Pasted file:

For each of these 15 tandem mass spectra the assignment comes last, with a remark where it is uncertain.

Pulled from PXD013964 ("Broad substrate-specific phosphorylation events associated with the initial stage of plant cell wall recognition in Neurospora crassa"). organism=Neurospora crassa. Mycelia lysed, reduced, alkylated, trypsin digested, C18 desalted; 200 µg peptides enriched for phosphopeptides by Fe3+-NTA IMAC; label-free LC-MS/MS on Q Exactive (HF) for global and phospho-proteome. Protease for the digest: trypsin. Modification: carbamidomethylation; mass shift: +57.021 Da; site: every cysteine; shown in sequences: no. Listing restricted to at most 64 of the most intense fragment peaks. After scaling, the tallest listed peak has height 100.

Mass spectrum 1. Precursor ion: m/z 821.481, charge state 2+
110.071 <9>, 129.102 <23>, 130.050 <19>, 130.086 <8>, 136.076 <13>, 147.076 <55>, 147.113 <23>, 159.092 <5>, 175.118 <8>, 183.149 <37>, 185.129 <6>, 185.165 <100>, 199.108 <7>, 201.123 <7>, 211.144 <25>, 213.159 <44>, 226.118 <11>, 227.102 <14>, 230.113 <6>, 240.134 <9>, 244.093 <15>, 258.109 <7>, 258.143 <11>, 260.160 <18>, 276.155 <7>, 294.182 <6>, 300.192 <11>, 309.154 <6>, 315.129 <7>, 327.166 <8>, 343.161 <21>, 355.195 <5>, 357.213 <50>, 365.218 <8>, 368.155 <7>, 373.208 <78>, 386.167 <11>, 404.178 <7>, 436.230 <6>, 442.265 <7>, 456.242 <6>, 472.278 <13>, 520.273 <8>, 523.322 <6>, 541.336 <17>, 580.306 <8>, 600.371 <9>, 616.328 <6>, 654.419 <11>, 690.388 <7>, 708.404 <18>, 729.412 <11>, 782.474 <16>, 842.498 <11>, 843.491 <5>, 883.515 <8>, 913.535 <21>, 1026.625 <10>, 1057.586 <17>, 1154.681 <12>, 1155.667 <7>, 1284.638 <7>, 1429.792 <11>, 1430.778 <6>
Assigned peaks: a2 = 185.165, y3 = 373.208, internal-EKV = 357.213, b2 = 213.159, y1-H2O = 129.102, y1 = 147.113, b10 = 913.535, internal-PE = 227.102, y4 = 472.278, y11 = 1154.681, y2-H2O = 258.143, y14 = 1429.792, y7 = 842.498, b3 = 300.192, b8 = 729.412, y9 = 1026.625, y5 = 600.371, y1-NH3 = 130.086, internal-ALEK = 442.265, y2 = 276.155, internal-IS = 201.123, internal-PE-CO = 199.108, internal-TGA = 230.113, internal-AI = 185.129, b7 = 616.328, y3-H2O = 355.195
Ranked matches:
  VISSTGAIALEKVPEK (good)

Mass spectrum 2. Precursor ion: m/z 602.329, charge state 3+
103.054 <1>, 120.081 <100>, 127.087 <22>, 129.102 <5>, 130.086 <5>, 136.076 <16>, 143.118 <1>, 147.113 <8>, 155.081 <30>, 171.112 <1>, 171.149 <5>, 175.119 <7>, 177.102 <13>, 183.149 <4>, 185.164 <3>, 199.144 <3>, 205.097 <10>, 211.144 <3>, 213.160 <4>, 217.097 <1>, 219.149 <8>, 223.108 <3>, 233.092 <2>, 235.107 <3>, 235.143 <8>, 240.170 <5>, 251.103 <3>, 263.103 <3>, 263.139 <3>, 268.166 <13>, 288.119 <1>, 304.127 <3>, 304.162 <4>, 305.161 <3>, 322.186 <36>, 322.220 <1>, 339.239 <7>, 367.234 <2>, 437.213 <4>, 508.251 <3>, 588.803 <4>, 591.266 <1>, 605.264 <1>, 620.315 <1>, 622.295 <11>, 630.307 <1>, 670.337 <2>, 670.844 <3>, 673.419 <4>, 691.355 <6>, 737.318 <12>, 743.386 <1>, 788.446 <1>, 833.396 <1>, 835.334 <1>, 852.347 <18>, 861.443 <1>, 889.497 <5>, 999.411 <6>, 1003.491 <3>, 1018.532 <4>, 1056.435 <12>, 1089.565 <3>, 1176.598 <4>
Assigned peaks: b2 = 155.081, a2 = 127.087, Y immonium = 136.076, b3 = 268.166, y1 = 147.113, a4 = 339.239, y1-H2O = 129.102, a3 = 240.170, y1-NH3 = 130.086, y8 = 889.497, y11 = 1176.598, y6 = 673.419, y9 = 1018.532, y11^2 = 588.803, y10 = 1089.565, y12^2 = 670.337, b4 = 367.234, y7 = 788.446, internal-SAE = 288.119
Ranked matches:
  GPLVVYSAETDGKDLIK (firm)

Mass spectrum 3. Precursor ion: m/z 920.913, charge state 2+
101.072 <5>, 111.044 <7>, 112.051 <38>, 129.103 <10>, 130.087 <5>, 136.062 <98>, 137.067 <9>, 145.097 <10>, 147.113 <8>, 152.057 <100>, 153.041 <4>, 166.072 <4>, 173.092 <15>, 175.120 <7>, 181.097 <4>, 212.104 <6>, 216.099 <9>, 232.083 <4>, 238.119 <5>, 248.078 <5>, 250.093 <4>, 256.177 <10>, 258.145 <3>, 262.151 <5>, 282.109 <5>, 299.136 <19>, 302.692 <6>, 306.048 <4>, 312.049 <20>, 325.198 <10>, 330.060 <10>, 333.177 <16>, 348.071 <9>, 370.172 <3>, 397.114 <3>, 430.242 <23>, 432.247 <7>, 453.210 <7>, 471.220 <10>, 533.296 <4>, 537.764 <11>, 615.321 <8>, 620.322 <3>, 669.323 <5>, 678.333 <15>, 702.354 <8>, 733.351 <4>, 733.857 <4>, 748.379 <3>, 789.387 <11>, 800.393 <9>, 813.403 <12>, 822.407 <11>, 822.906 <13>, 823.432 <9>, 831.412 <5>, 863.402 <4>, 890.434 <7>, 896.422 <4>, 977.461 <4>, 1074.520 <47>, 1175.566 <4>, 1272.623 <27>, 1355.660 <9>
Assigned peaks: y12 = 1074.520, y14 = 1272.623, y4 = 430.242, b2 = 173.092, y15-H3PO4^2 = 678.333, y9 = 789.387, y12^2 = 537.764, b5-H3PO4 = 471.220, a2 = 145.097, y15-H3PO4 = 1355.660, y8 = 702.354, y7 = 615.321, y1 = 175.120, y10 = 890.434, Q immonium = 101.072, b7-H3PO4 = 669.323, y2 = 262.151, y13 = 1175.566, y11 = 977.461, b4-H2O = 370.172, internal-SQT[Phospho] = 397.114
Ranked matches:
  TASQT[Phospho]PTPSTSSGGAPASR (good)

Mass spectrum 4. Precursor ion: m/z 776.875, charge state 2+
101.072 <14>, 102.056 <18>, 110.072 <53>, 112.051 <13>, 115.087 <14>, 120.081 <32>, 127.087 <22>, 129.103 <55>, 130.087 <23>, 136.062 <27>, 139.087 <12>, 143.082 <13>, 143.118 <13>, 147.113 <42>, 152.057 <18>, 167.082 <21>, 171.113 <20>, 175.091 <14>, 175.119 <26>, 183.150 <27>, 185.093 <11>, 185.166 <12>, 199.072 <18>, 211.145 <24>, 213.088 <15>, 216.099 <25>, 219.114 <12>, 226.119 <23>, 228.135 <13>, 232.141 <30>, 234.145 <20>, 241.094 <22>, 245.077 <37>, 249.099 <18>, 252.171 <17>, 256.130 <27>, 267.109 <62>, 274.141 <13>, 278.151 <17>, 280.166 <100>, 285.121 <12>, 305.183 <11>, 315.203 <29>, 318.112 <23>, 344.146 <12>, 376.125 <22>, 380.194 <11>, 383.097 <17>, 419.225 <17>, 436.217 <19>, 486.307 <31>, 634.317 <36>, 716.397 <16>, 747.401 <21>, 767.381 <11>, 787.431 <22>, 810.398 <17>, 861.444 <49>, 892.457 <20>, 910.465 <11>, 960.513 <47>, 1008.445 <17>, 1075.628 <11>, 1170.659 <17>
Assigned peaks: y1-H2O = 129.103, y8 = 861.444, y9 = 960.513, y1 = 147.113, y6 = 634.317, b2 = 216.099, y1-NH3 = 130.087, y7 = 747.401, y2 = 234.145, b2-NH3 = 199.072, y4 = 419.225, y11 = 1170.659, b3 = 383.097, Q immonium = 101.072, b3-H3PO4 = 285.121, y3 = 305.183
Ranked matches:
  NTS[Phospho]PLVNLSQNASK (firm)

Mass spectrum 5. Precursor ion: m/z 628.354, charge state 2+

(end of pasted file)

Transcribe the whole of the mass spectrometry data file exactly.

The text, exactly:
For each of these 15 tandem mass spectra the assignment comes last, with a remark where it is uncertain.

Pulled from PXD013964 ("Broad substrate-specific phosphorylation events associated with the initial stage of plant cell wall recognition in Neurospora crassa"). organism=Neurospora crassa. Mycelia lysed, reduced, alkylated, trypsin digested, C18 desalted; 200 µg peptides enriched for phosphopeptides by Fe3+-NTA IMAC; label-free LC-MS/MS on Q Exactive (HF) for global and phospho-proteome. Protease for the digest: trypsin. Modification: carbamidomethylation; mass shift: +57.021 Da; site: every cysteine; shown in sequences: no. Listing restricted to at most 64 of the most intense fragment peaks. After scaling, the tallest listed peak has height 100.

Mass spectrum 1. Precursor ion: m/z 821.481, charge state 2+
110.071 <9>, 129.102 <23>, 130.050 <19>, 130.086 <8>, 136.076 <13>, 147.076 <55>, 147.113 <23>, 159.092 <5>, 175.118 <8>, 183.149 <37>, 185.129 <6>, 185.165 <100>, 199.108 <7>, 201.123 <7>, 211.144 <25>, 213.159 <44>, 226.118 <11>, 227.102 <14>, 230.113 <6>, 240.134 <9>, 244.093 <15>, 258.109 <7>, 258.143 <11>, 260.160 <18>, 276.155 <7>, 294.182 <6>, 300.192 <11>, 309.154 <6>, 315.129 <7>, 327.166 <8>, 343.161 <21>, 355.195 <5>, 357.213 <50>, 365.218 <8>, 368.155 <7>, 373.208 <78>, 386.167 <11>, 404.178 <7>, 436.230 <6>, 442.265 <7>, 456.242 <6>, 472.278 <13>, 520.273 <8>, 523.322 <6>, 541.336 <17>, 580.306 <8>, 600.371 <9>, 616.328 <6>, 654.419 <11>, 690.388 <7>, 708.404 <18>, 729.412 <11>, 782.474 <16>, 842.498 <11>, 843.491 <5>, 883.515 <8>, 913.535 <21>, 1026.625 <10>, 1057.586 <17>, 1154.681 <12>, 1155.667 <7>, 1284.638 <7>, 1429.792 <11>, 1430.778 <6>
Assigned peaks: a2 = 185.165, y3 = 373.208, internal-EKV = 357.213, b2 = 213.159, y1-H2O = 129.102, y1 = 147.113, b10 = 913.535, internal-PE = 227.102, y4 = 472.278, y11 = 1154.681, y2-H2O = 258.143, y14 = 1429.792, y7 = 842.498, b3 = 300.192, b8 = 729.412, y9 = 1026.625, y5 = 600.371, y1-NH3 = 130.086, internal-ALEK = 442.265, y2 = 276.155, internal-IS = 201.123, internal-PE-CO = 199.108, internal-TGA = 230.113, internal-AI = 185.129, b7 = 616.328, y3-H2O = 355.195
Ranked matches:
  VISSTGAIALEKVPEK (good)

Mass spectrum 2. Precursor ion: m/z 602.329, charge state 3+
103.054 <1>, 120.081 <100>, 127.087 <22>, 129.102 <5>, 130.086 <5>, 136.076 <16>, 143.118 <1>, 147.113 <8>, 155.081 <30>, 171.112 <1>, 171.149 <5>, 175.119 <7>, 177.102 <13>, 183.149 <4>, 185.164 <3>, 199.144 <3>, 205.097 <10>, 211.144 <3>, 213.160 <4>, 217.097 <1>, 219.149 <8>, 223.108 <3>, 233.092 <2>, 235.107 <3>, 235.143 <8>, 240.170 <5>, 251.103 <3>, 263.103 <3>, 263.139 <3>, 268.166 <13>, 288.119 <1>, 304.127 <3>, 304.162 <4>, 305.161 <3>, 322.186 <36>, 322.220 <1>, 339.239 <7>, 367.234 <2>, 437.213 <4>, 508.251 <3>, 588.803 <4>, 591.266 <1>, 605.264 <1>, 620.315 <1>, 622.295 <11>, 630.307 <1>, 670.337 <2>, 670.844 <3>, 673.419 <4>, 691.355 <6>, 737.318 <12>, 743.386 <1>, 788.446 <1>, 833.396 <1>, 835.334 <1>, 852.347 <18>, 861.443 <1>, 889.497 <5>, 999.411 <6>, 1003.491 <3>, 1018.532 <4>, 1056.435 <12>, 1089.565 <3>, 1176.598 <4>
Assigned peaks: b2 = 155.081, a2 = 127.087, Y immonium = 136.076, b3 = 268.166, y1 = 147.113, a4 = 339.239, y1-H2O = 129.102, a3 = 240.170, y1-NH3 = 130.086, y8 = 889.497, y11 = 1176.598, y6 = 673.419, y9 = 1018.532, y11^2 = 588.803, y10 = 1089.565, y12^2 = 670.337, b4 = 367.234, y7 = 788.446, internal-SAE = 288.119
Ranked matches:
  GPLVVYSAETDGKDLIK (firm)

Mass spectrum 3. Precursor ion: m/z 920.913, charge state 2+
101.072 <5>, 111.044 <7>, 112.051 <38>, 129.103 <10>, 130.087 <5>, 136.062 <98>, 137.067 <9>, 145.097 <10>, 147.113 <8>, 152.057 <100>, 153.041 <4>, 166.072 <4>, 173.092 <15>, 175.120 <7>, 181.097 <4>, 212.104 <6>, 216.099 <9>, 232.083 <4>, 238.119 <5>, 248.078 <5>, 250.093 <4>, 256.177 <10>, 258.145 <3>, 262.151 <5>, 282.109 <5>, 299.136 <19>, 302.692 <6>, 306.048 <4>, 312.049 <20>, 325.198 <10>, 330.060 <10>, 333.177 <16>, 348.071 <9>, 370.172 <3>, 397.114 <3>, 430.242 <23>, 432.247 <7>, 453.210 <7>, 471.220 <10>, 533.296 <4>, 537.764 <11>, 615.321 <8>, 620.322 <3>, 669.323 <5>, 678.333 <15>, 702.354 <8>, 733.351 <4>, 733.857 <4>, 748.379 <3>, 789.387 <11>, 800.393 <9>, 813.403 <12>, 822.407 <11>, 822.906 <13>, 823.432 <9>, 831.412 <5>, 863.402 <4>, 890.434 <7>, 896.422 <4>, 977.461 <4>, 1074.520 <47>, 1175.566 <4>, 1272.623 <27>, 1355.660 <9>
Assigned peaks: y12 = 1074.520, y14 = 1272.623, y4 = 430.242, b2 = 173.092, y15-H3PO4^2 = 678.333, y9 = 789.387, y12^2 = 537.764, b5-H3PO4 = 471.220, a2 = 145.097, y15-H3PO4 = 1355.660, y8 = 702.354, y7 = 615.321, y1 = 175.120, y10 = 890.434, Q immonium = 101.072, b7-H3PO4 = 669.323, y2 = 262.151, y13 = 1175.566, y11 = 977.461, b4-H2O = 370.172, internal-SQT[Phospho] = 397.114
Ranked matches:
  TASQT[Phospho]PTPSTSSGGAPASR (good)

Mass spectrum 4. Precursor ion: m/z 776.875, charge state 2+
101.072 <14>, 102.056 <18>, 110.072 <53>, 112.051 <13>, 115.087 <14>, 120.081 <32>, 127.087 <22>, 129.103 <55>, 130.087 <23>, 136.062 <27>, 139.087 <12>, 143.082 <13>, 143.118 <13>, 147.113 <42>, 152.057 <18>, 167.082 <21>, 171.113 <20>, 175.091 <14>, 175.119 <26>, 183.150 <27>, 185.093 <11>, 185.166 <12>, 199.072 <18>, 211.145 <24>, 213.088 <15>, 216.099 <25>, 219.114 <12>, 226.119 <23>, 228.135 <13>, 232.141 <30>, 234.145 <20>, 241.094 <22>, 245.077 <37>, 249.099 <18>, 252.171 <17>, 256.130 <27>, 267.109 <62>, 274.141 <13>, 278.151 <17>, 280.166 <100>, 285.121 <12>, 305.183 <11>, 315.203 <29>, 318.112 <23>, 344.146 <12>, 376.125 <22>, 380.194 <11>, 383.097 <17>, 419.225 <17>, 436.217 <19>, 486.307 <31>, 634.317 <36>, 716.397 <16>, 747.401 <21>, 767.381 <11>, 787.431 <22>, 810.398 <17>, 861.444 <49>, 892.457 <20>, 910.465 <11>, 960.513 <47>, 1008.445 <17>, 1075.628 <11>, 1170.659 <17>
Assigned peaks: y1-H2O = 129.103, y8 = 861.444, y9 = 960.513, y1 = 147.113, y6 = 634.317, b2 = 216.099, y1-NH3 = 130.087, y7 = 747.401, y2 = 234.145, b2-NH3 = 199.072, y4 = 419.225, y11 = 1170.659, b3 = 383.097, Q immonium = 101.072, b3-H3PO4 = 285.121, y3 = 305.183
Ranked matches:
  NTS[Phospho]PLVNLSQNASK (firm)

Mass spectrum 5. Precursor ion: m/z 628.354, charge state 2+